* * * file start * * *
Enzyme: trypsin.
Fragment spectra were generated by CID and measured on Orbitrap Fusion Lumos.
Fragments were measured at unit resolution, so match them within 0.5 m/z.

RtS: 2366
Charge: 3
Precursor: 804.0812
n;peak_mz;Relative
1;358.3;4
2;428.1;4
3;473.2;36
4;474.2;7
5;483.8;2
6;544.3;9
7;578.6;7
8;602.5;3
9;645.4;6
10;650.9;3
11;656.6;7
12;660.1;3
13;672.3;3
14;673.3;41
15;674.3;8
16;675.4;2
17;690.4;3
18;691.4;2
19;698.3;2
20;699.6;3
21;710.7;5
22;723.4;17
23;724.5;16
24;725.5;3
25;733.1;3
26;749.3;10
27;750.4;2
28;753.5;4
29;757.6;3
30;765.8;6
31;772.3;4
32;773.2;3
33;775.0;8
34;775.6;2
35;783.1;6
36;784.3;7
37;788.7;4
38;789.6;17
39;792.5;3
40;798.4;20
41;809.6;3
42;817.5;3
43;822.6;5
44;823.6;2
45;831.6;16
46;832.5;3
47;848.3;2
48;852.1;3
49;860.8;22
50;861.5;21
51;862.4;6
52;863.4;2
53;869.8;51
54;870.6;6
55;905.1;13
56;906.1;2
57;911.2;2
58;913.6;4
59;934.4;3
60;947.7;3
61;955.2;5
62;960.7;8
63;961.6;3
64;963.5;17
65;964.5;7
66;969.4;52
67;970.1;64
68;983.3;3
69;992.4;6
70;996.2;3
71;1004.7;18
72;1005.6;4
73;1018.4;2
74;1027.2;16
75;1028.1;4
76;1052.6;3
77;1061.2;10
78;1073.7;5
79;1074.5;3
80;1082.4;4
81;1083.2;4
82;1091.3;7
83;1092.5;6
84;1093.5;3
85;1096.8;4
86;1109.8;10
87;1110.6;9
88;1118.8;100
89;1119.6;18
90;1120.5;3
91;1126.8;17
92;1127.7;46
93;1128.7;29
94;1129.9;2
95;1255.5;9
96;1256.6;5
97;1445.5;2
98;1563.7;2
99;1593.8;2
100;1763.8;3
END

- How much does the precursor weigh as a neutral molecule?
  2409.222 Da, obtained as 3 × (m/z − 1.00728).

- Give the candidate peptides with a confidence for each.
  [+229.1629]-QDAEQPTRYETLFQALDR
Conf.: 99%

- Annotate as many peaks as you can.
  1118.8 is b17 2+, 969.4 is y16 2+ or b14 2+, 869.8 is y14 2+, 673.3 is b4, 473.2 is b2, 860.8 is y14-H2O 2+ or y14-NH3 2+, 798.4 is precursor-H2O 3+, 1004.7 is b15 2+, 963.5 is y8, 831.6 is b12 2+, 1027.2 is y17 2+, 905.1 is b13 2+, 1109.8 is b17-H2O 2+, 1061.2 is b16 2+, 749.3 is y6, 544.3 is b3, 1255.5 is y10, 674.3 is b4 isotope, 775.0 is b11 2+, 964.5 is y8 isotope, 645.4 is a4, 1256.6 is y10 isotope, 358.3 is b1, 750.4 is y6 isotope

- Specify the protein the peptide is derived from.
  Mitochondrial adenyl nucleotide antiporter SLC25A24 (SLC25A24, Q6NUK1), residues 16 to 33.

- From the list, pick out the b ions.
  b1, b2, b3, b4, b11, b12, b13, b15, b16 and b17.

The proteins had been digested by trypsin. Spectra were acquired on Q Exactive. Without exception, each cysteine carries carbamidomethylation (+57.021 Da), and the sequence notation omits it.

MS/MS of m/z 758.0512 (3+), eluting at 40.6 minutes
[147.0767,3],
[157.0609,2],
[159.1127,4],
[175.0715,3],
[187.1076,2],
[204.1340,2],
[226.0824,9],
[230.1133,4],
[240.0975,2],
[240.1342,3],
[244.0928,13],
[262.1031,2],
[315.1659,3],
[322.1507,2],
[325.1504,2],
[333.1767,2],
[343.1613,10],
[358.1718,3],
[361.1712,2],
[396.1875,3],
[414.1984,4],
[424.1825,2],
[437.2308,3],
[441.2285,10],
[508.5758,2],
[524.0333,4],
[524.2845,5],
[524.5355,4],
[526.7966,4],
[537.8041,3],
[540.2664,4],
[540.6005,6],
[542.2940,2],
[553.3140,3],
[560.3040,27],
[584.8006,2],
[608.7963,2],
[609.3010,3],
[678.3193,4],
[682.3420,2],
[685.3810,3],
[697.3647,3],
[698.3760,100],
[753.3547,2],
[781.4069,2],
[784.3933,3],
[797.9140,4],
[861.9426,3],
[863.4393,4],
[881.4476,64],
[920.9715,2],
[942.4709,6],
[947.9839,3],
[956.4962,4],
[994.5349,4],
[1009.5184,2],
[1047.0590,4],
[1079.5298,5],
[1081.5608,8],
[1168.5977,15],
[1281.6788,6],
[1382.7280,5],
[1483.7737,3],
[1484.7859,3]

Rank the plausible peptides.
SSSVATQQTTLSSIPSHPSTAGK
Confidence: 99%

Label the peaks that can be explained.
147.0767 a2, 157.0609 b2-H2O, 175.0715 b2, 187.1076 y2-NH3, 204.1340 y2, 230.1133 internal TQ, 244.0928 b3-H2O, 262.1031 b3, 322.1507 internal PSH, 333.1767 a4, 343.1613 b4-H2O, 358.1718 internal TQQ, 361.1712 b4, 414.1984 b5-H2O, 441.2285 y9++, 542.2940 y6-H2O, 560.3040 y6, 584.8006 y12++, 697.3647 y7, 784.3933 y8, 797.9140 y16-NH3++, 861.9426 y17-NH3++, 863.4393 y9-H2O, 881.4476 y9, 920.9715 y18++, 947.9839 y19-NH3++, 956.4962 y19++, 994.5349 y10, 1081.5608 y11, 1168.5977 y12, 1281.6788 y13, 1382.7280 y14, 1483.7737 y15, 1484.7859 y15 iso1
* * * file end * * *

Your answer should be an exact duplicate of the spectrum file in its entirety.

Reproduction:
Enzyme: trypsin.
Fragment spectra were generated by CID and measured on Orbitrap Fusion Lumos.
Fragments were measured at unit resolution, so match them within 0.5 m/z.

RtS: 2366
Charge: 3
Precursor: 804.0812
n;peak_mz;Relative
1;358.3;4
2;428.1;4
3;473.2;36
4;474.2;7
5;483.8;2
6;544.3;9
7;578.6;7
8;602.5;3
9;645.4;6
10;650.9;3
11;656.6;7
12;660.1;3
13;672.3;3
14;673.3;41
15;674.3;8
16;675.4;2
17;690.4;3
18;691.4;2
19;698.3;2
20;699.6;3
21;710.7;5
22;723.4;17
23;724.5;16
24;725.5;3
25;733.1;3
26;749.3;10
27;750.4;2
28;753.5;4
29;757.6;3
30;765.8;6
31;772.3;4
32;773.2;3
33;775.0;8
34;775.6;2
35;783.1;6
36;784.3;7
37;788.7;4
38;789.6;17
39;792.5;3
40;798.4;20
41;809.6;3
42;817.5;3
43;822.6;5
44;823.6;2
45;831.6;16
46;832.5;3
47;848.3;2
48;852.1;3
49;860.8;22
50;861.5;21
51;862.4;6
52;863.4;2
53;869.8;51
54;870.6;6
55;905.1;13
56;906.1;2
57;911.2;2
58;913.6;4
59;934.4;3
60;947.7;3
61;955.2;5
62;960.7;8
63;961.6;3
64;963.5;17
65;964.5;7
66;969.4;52
67;970.1;64
68;983.3;3
69;992.4;6
70;996.2;3
71;1004.7;18
72;1005.6;4
73;1018.4;2
74;1027.2;16
75;1028.1;4
76;1052.6;3
77;1061.2;10
78;1073.7;5
79;1074.5;3
80;1082.4;4
81;1083.2;4
82;1091.3;7
83;1092.5;6
84;1093.5;3
85;1096.8;4
86;1109.8;10
87;1110.6;9
88;1118.8;100
89;1119.6;18
90;1120.5;3
91;1126.8;17
92;1127.7;46
93;1128.7;29
94;1129.9;2
95;1255.5;9
96;1256.6;5
97;1445.5;2
98;1563.7;2
99;1593.8;2
100;1763.8;3
END

- How much does the precursor weigh as a neutral molecule?
  2409.222 Da, obtained as 3 × (m/z − 1.00728).

- Give the candidate peptides with a confidence for each.
  [+229.1629]-QDAEQPTRYETLFQALDR
Conf.: 99%

- Annotate as many peaks as you can.
  1118.8 is b17 2+, 969.4 is y16 2+ or b14 2+, 869.8 is y14 2+, 673.3 is b4, 473.2 is b2, 860.8 is y14-H2O 2+ or y14-NH3 2+, 798.4 is precursor-H2O 3+, 1004.7 is b15 2+, 963.5 is y8, 831.6 is b12 2+, 1027.2 is y17 2+, 905.1 is b13 2+, 1109.8 is b17-H2O 2+, 1061.2 is b16 2+, 749.3 is y6, 544.3 is b3, 1255.5 is y10, 674.3 is b4 isotope, 775.0 is b11 2+, 964.5 is y8 isotope, 645.4 is a4, 1256.6 is y10 isotope, 358.3 is b1, 750.4 is y6 isotope

- Specify the protein the peptide is derived from.
  Mitochondrial adenyl nucleotide antiporter SLC25A24 (SLC25A24, Q6NUK1), residues 16 to 33.

- From the list, pick out the b ions.
  b1, b2, b3, b4, b11, b12, b13, b15, b16 and b17.

The proteins had been digested by trypsin. Spectra were acquired on Q Exactive. Without exception, each cysteine carries carbamidomethylation (+57.021 Da), and the sequence notation omits it.

MS/MS of m/z 758.0512 (3+), eluting at 40.6 minutes
[147.0767,3],
[157.0609,2],
[159.1127,4],
[175.0715,3],
[187.1076,2],
[204.1340,2],
[226.0824,9],
[230.1133,4],
[240.0975,2],
[240.1342,3],
[244.0928,13],
[262.1031,2],
[315.1659,3],
[322.1507,2],
[325.1504,2],
[333.1767,2],
[343.1613,10],
[358.1718,3],
[361.1712,2],
[396.1875,3],
[414.1984,4],
[424.1825,2],
[437.2308,3],
[441.2285,10],
[508.5758,2],
[524.0333,4],
[524.2845,5],
[524.5355,4],
[526.7966,4],
[537.8041,3],
[540.2664,4],
[540.6005,6],
[542.2940,2],
[553.3140,3],
[560.3040,27],
[584.8006,2],
[608.7963,2],
[609.3010,3],
[678.3193,4],
[682.3420,2],
[685.3810,3],
[697.3647,3],
[698.3760,100],
[753.3547,2],
[781.4069,2],
[784.3933,3],
[797.9140,4],
[861.9426,3],
[863.4393,4],
[881.4476,64],
[920.9715,2],
[942.4709,6],
[947.9839,3],
[956.4962,4],
[994.5349,4],
[1009.5184,2],
[1047.0590,4],
[1079.5298,5],
[1081.5608,8],
[1168.5977,15],
[1281.6788,6],
[1382.7280,5],
[1483.7737,3],
[1484.7859,3]

Rank the plausible peptides.
SSSVATQQTTLSSIPSHPSTAGK
Confidence: 99%

Label the peaks that can be explained.
147.0767 a2, 157.0609 b2-H2O, 175.0715 b2, 187.1076 y2-NH3, 204.1340 y2, 230.1133 internal TQ, 244.0928 b3-H2O, 262.1031 b3, 322.1507 internal PSH, 333.1767 a4, 343.1613 b4-H2O, 358.1718 internal TQQ, 361.1712 b4, 414.1984 b5-H2O, 441.2285 y9++, 542.2940 y6-H2O, 560.3040 y6, 584.8006 y12++, 697.3647 y7, 784.3933 y8, 797.9140 y16-NH3++, 861.9426 y17-NH3++, 863.4393 y9-H2O, 881.4476 y9, 920.9715 y18++, 947.9839 y19-NH3++, 956.4962 y19++, 994.5349 y10, 1081.5608 y11, 1168.5977 y12, 1281.6788 y13, 1382.7280 y14, 1483.7737 y15, 1484.7859 y15 iso1